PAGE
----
Monday, February 28, 2011

Utah Governor to Roll Out Energy Initiative

by Michael Orton
licensed via Creative Commons


Ted Wilson, Utah Governor Gary Herbert's energy task force chairman, introduced Amanda Smith as the state's new "energy advisor" to a group of environmental stakeholders this morning and then both described their governor's latest energy initiative, scheduled to be released to the public on Wednesday, March 2. Ms. Smith, originally a Jon Huntsman, Jr. appointee, was previously the head of  Utah's Department of Environmental Quality and it was unclear if a new appointee to lead the UDEQ would be announced mid-week as well.

Noting that the original initiative draft from the 2010 meetings had been "pretty well beaten up by just about everybody" who held an interest, Wilson, a former mayor of Salt Lake City and avid outdoorsman, described the forthcoming document as Governor Herbert's "Ten Year Energy Initiative," and included the input offered at public hearings held throughout the state during the previous summer. Wilson stated that the revised initiative contained "a lot of renewables," but conceded that "not very many Americans are changing their way of life," leaving the activist stakeholders to wonder if this latest initiative would continue to favor commercial extraction industries. Utah is a major coal producer with significant natural resources contributing to its economic development even before it achieved statehood in 1896.

Lieutenant Governor Herbert succeeded Jon Huntsman, Jr. when the latter accepted an appointment by the Obama administration as ambassador to China in 2009. A realtor and former commissioner in Utah County south of Salt Lake, Gary Herbert was elected in his own right last November to a four-year term and came under significant criticism by the scientific community when he questioned the veracity of climate change last year. Wilson indicated that in the new initiative, Governor Herbert now accepts that he will be "governing the state on a warming planet."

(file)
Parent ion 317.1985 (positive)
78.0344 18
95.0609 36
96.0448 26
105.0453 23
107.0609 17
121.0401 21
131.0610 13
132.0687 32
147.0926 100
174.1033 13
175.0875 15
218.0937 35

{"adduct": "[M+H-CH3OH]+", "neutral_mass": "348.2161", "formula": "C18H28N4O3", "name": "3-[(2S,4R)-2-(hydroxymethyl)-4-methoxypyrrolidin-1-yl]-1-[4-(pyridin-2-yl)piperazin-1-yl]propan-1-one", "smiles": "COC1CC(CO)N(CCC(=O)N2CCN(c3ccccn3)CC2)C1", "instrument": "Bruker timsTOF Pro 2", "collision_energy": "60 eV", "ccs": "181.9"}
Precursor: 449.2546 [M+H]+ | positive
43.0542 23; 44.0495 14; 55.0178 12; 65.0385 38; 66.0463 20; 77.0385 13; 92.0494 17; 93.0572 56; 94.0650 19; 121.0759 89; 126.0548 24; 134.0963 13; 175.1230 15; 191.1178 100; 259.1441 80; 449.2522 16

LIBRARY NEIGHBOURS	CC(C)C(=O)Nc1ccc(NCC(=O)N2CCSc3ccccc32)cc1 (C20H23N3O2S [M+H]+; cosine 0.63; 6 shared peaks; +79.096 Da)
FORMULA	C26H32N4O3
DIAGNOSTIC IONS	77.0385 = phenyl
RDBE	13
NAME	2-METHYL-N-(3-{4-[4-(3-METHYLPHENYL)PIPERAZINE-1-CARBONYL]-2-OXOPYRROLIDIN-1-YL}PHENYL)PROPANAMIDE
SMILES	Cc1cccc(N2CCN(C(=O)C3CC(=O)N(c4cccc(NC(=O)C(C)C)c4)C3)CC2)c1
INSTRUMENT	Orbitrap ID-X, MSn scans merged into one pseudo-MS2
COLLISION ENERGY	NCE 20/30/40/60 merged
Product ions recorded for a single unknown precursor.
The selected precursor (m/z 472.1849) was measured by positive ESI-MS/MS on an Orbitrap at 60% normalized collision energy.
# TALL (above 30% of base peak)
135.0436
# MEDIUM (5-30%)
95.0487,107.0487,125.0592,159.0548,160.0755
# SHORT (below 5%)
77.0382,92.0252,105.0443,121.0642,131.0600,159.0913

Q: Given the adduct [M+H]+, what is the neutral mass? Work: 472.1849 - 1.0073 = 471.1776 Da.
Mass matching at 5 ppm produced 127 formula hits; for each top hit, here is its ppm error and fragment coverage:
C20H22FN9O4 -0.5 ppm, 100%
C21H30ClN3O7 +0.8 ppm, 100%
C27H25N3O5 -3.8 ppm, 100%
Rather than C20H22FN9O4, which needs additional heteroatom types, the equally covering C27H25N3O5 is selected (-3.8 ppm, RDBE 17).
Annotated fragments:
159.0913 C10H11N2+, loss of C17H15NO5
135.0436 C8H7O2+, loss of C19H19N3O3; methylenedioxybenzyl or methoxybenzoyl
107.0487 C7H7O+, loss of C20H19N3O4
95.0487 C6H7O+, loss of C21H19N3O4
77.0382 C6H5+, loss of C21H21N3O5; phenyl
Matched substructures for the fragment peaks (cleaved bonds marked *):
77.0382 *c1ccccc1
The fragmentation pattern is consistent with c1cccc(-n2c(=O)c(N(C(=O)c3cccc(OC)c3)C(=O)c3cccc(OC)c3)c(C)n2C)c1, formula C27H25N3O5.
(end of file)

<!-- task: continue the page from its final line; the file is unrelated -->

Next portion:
Herbert is in Washington, D.C. this week, and many expect the republican governor to plea for the sovereignty of his state's public lands in testimony before a republican-dominated congressional hearing. That address is scheduled for tomorrow and Wilson said, "it will not be very nice" toward the Obama administration. The Bureau of Land Management currently oversees approximately 20 million acres in the state of Utah, and Interior Secretary Ken Salazar has recently described the designation of "wild lands" creating uncertainties for future management and leases by the commercial interests of Utah's coal, oil and gas producers. Wilson also indicated that the new initiative addresses the state's position on finite water resources in a new era of energy development.

Ms. Smith added that the new initiative "looks pretty different than the 2010 draft." She described the substance of the document as a set of recommendations covering eight areas with guiding principles "that consider energy development and its public health, environmental and economic impacts, regardless of the type of lens through which those are viewed."


At the conclusion of this 55 minute meeting, Mr. Wilson and Ms. Smith were asked if the new initiative contained any time-specific goals or objectives. They replied that it did not.